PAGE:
Iran votes 2016


Iranians vote on February 26 to elect new members of Parliament and

members of the Assembly of Experts.

It is the 10th parliament since the establishment of the Islamic Republic in 1979 and the 35th

since the Iranian Constitutional Revolution.

Elected members will serve from May 3, 2016, to May 3, 2020.

The Parliament, also known as the Majlis, has

290 members.

They are elected every four years and are responsible for passing the country’s legislation.

Assembly of Experts

The Assembly of Experts is composed of 88 members, elected every eight years, and is responsible for choosing the country’s Supreme Leader.


This is not a democratic election. Candidates are vetted

and often critics or reformers do not make the cut.



people registered to run for Parliament but just


were approved, and that included 586 women (or 9.4% of the total candidates).


The elections are expected to test the popularity of President Hassan Rouhani

who promised to get the nuclear sanctions lifted. Rouhani is also seeking a seat in the Assembly of Experts.

There are an estimated 50 million registered voters.

Voters must be 18 and above.






registered political parties but allegiances shift during and after elections

voter turnout in 2013 presidential elections

of the population are

citizens 30 years old or younger







of the population live in urban areas

GDP in 2015

literacy rate as of 2015

81.8 million


91.2 percent



(17th most populous country in the world)

GDP per capita in 2015

82.5 percent



With an inflation rate at more than 15% last year and youth unemployment as high as 25%, many are looking for the government to solve the country’s economic problems.


Iran has the largest reserve of natural gas in the world, at over 1.2 trillion cubic feet. The country also has 157 billion barrels of oil reserves, the fourth largest in the world. It hopes to dramatically improve oil production to eventually reach 3.5 million barrels per day (BPD), which is what it produced before economic sanctions were imposed in 2011 and 2012.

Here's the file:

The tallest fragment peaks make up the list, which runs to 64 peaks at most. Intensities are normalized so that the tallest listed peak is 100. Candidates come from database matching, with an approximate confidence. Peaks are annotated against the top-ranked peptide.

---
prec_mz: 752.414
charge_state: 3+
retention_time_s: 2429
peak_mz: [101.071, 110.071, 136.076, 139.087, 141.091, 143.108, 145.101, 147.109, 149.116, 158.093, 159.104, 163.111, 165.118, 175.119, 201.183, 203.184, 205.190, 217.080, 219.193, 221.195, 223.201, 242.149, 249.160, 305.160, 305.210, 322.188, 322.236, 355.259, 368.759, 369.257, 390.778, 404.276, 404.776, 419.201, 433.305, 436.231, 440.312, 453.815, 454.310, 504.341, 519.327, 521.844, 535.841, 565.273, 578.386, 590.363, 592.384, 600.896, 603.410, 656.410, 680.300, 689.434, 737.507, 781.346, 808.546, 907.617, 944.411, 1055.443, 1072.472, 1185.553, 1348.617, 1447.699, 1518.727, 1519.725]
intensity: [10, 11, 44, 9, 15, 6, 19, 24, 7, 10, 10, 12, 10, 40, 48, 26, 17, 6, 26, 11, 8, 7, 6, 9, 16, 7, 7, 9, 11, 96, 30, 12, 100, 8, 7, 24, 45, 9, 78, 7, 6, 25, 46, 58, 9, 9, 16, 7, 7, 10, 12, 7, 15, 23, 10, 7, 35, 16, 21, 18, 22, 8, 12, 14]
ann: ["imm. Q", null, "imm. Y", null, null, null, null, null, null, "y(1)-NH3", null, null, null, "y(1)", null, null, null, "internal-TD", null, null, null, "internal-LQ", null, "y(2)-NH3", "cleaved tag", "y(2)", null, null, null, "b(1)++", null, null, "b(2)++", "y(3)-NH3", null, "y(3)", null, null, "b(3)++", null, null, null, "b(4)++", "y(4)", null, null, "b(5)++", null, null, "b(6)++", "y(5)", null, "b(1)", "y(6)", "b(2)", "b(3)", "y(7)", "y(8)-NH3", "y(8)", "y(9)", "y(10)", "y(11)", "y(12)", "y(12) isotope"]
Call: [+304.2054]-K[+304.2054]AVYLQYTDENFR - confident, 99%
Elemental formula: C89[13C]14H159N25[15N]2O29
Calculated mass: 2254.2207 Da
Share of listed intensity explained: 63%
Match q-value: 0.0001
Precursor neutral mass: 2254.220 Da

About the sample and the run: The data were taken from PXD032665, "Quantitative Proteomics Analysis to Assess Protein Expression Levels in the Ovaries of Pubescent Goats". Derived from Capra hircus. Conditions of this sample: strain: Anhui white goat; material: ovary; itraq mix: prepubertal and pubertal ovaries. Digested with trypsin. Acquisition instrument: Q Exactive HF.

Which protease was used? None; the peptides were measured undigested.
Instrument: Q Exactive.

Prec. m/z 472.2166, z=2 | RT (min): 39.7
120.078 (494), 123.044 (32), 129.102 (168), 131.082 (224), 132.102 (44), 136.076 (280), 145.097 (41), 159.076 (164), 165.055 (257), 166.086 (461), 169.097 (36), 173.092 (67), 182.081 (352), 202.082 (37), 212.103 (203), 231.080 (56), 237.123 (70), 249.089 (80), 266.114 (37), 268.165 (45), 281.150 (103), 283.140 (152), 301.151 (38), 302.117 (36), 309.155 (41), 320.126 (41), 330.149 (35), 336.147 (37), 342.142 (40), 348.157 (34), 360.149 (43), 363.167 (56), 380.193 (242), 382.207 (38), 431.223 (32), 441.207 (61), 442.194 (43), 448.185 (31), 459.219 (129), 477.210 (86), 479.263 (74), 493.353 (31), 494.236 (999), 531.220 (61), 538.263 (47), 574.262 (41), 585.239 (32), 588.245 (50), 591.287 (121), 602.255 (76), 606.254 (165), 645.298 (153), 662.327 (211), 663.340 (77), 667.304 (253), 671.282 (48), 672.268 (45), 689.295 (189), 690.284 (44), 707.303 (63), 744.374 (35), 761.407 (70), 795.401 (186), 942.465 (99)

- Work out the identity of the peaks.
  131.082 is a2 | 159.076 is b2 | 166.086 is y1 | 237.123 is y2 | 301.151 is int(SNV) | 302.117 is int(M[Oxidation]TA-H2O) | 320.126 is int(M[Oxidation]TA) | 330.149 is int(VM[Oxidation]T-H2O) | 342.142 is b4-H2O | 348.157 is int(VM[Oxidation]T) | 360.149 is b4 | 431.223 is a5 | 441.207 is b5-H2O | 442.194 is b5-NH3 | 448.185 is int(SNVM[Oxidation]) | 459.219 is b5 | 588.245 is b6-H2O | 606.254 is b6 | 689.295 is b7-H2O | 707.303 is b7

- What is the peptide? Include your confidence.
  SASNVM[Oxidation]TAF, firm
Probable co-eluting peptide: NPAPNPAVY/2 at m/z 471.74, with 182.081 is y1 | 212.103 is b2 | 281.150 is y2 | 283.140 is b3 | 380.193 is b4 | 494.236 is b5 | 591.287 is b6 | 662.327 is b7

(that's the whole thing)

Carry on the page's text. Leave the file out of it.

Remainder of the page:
After nuclear-related sanctions were lifted last January, Iran stepped up its diplomatic and economic ties with the West. However, Khamenei warned that the country’s “enemy”, referring to the United States, is trying to “infiltrate” the elections.


Iran continues to engage in a proxy war with Saudi in places like Syria, Iraq and Yemen, and relations between the two countries remain tense following the execution of Saudi Shia cleric Nimr al-Nimr and the storming of the Saudi embassy in Tehran.



The freedom of expression also remains a major issue in the country, with the arrest of journalists, artists and other activists. The most prominent figure in the Green Movement, Mir-Hossein Mousavi, who was a 2009 presidential candidate, remains under house arrest.



Despite the restrictions, elections in Iran typically has high turnout. In 2013, more than 70 percent of the 50 million electorate cast their ballot for president reflecting a popular hope for democracy.

Correction: An earlier version of this infographic incorrectly stated the GDP as $40 billion. The correct value is $400 billion.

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By Ted Regencia  and @ajlabs